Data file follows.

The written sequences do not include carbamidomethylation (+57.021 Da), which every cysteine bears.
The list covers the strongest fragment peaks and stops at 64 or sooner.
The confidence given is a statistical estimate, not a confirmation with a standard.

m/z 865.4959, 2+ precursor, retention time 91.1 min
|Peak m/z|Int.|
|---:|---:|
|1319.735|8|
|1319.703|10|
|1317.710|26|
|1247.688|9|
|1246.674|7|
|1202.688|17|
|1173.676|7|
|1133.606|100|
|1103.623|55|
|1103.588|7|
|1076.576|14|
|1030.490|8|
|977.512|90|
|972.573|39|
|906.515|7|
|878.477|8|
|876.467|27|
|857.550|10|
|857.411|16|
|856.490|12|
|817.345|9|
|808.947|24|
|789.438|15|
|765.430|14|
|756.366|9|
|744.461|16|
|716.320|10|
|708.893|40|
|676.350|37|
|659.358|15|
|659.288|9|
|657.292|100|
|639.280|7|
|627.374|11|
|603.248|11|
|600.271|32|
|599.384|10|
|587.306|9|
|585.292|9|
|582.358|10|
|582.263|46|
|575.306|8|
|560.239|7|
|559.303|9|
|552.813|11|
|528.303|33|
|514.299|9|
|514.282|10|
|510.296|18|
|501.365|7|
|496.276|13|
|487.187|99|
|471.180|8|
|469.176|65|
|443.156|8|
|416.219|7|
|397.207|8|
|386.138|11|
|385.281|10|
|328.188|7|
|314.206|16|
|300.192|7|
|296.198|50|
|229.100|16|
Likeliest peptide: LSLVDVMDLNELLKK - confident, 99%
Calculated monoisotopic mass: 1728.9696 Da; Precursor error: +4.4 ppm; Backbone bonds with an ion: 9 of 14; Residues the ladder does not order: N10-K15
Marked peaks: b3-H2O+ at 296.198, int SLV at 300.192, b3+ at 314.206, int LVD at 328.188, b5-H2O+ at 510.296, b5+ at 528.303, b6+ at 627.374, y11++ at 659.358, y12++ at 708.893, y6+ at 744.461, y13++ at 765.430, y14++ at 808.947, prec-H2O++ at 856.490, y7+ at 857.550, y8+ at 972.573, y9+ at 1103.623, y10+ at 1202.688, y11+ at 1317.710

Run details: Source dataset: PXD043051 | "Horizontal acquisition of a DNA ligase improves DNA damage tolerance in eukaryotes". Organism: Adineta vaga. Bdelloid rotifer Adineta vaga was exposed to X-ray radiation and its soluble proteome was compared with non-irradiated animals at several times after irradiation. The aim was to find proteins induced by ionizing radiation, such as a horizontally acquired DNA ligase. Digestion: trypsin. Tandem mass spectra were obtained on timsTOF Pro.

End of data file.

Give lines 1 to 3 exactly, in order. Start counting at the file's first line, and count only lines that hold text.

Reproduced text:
The written sequences do not include carbamidomethylation (+57.021 Da), which every cysteine bears.
The list covers the strongest fragment peaks and stops at 64 or sooner.
The confidence given is a statistical estimate, not a confirmation with a standard.